Disturbances are an important process structuring forests worldwide and have long been considered as significant drivers of dynamics and diversity [1
]. In tropical forests, disturbances such as hurricanes and tree-falls from lightning or wind events create a mosaic of forest patches of different microhabitats at varying stages of succession [4
] superimposed upon background topographical and soil variation. If niche partitioning permits coexistence along the axis of tolerance to disturbance, different species should be selected by such disturbances, and we would expect to find predictable suites of species associated with different disturbance regimes [7
]. This is indeed the case. Because of a trade-off between growth and survival, fast-growing pioneer species occur predictably in tree-fall gaps. Conversely, slow-growing shade-tolerant species survive well in closed canopy forest [8
]. Furthermore, resprouting of trees is high in areas affected by hurricanes [11
]. These large-scale disturbances are obvious in the forest and are important mechanisms of species coexistence and community structure [4
]. However, the contribution of gaps and their associated pioneer flora to species coexistence is likely to be limited, because full tree-fall gaps are relatively infrequent in lowland rain forest [13
] and most pioneer species occur at low abundance [12
]. Are there other kinds of disturbance in tropical forests affecting far wider areas of forest that influence species composition and community dynamics?
Several authors have suggested that smaller disturbances such as branch-falls have a greater and more widespread effect on forest dynamics and composition than might be apparent at first glance [13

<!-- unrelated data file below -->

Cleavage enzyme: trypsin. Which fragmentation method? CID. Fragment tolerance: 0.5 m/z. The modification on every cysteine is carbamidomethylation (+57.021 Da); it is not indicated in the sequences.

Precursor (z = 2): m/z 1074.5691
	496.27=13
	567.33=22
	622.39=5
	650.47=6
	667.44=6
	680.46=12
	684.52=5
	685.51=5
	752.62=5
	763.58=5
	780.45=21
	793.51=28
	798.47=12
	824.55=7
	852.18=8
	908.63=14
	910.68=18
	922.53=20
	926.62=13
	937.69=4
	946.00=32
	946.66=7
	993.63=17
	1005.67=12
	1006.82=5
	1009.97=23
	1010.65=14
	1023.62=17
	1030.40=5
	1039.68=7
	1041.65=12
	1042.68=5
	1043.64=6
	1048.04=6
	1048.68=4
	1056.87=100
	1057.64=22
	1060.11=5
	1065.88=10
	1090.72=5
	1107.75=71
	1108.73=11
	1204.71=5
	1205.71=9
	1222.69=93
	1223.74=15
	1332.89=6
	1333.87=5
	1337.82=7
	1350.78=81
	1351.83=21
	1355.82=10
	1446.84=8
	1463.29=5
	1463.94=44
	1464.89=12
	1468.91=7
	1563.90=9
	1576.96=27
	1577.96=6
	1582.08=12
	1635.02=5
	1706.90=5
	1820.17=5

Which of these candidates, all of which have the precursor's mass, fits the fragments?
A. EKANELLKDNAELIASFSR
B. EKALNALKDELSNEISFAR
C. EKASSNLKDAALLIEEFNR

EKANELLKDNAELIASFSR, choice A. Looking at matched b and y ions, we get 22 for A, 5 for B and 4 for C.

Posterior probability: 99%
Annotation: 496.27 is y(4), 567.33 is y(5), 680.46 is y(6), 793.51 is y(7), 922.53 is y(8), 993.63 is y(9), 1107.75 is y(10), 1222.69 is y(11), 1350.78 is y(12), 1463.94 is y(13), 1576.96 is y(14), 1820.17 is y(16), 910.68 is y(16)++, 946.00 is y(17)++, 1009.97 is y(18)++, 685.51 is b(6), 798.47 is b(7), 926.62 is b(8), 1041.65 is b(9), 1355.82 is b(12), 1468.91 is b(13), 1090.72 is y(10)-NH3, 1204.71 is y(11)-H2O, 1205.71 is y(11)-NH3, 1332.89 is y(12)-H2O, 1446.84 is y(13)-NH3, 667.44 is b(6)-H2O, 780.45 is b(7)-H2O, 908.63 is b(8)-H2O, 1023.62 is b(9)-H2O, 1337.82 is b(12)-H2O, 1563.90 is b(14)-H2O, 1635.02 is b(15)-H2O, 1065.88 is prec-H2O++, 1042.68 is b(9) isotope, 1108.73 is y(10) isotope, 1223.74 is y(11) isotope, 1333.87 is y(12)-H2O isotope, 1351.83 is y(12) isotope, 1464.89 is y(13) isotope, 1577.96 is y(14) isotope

]. In the absence of large canopy-opening disturbances, mortality in sub-canopy layers can increase light availability, free up resources and lead to faster sapling growth [16
]. Furthermore, these sub-canopy gaps occupy large proportions of forest [13
]. Sub-canopy openings occur from a variety of processes, including the death of sub-canopy trees, large branch falls, or in-filling of canopy gaps by trees in middle forest strata [14
]. In addition to freeing resources, these events may cause disturbances to younger life stages, such as branch-falls affecting the survival and growth of seedlings and saplings [18
]. Falling branches are heavy and can kill or physically damage small plants [22
]. If these branch-falls were prevalent enough of a selective force, species intolerant of this damage could be selected against in areas of high branch-fall. Peters et al. [15
] extend this argument to apply to arborescent palm leaves, which are heavy enough to physically damage anything underneath (> 15 kg dry mass and several metres in length [23
]). Given the ubiquity of large palms in western Amazonian forests (densities often exceeding 60 palms > 10 cm dbh ha-1
]), these authors suggested that falling leaves could select for species adapted to withstand this disturbance impact, such as those with storage organs or cotyledons that could easily resprout following damage. Indeed, Peters et al. [15
] found differences in sapling (0.5-2.5 m in height) communities in areas close to large arborescent palms compared to those with no influence of palm leaf fall. Although theirs was only a small study over 2.25 ha, it would seem that falling palm leaves could have a large effect on the species composition of forest communities.
However, falling branches and leaf fronds are not the only widespread small-scale disturbances in forests. Large frugivores such as tapirs and peccaries are known to cause heavy localised disturbance, dramatically increase mortality of seedlings and saplings [30
], and consume and disperse seeds [34
]. Peccaries also consume palm fruit [33
] and in a repeat study of Peters et al. [15
], Beck et al. [36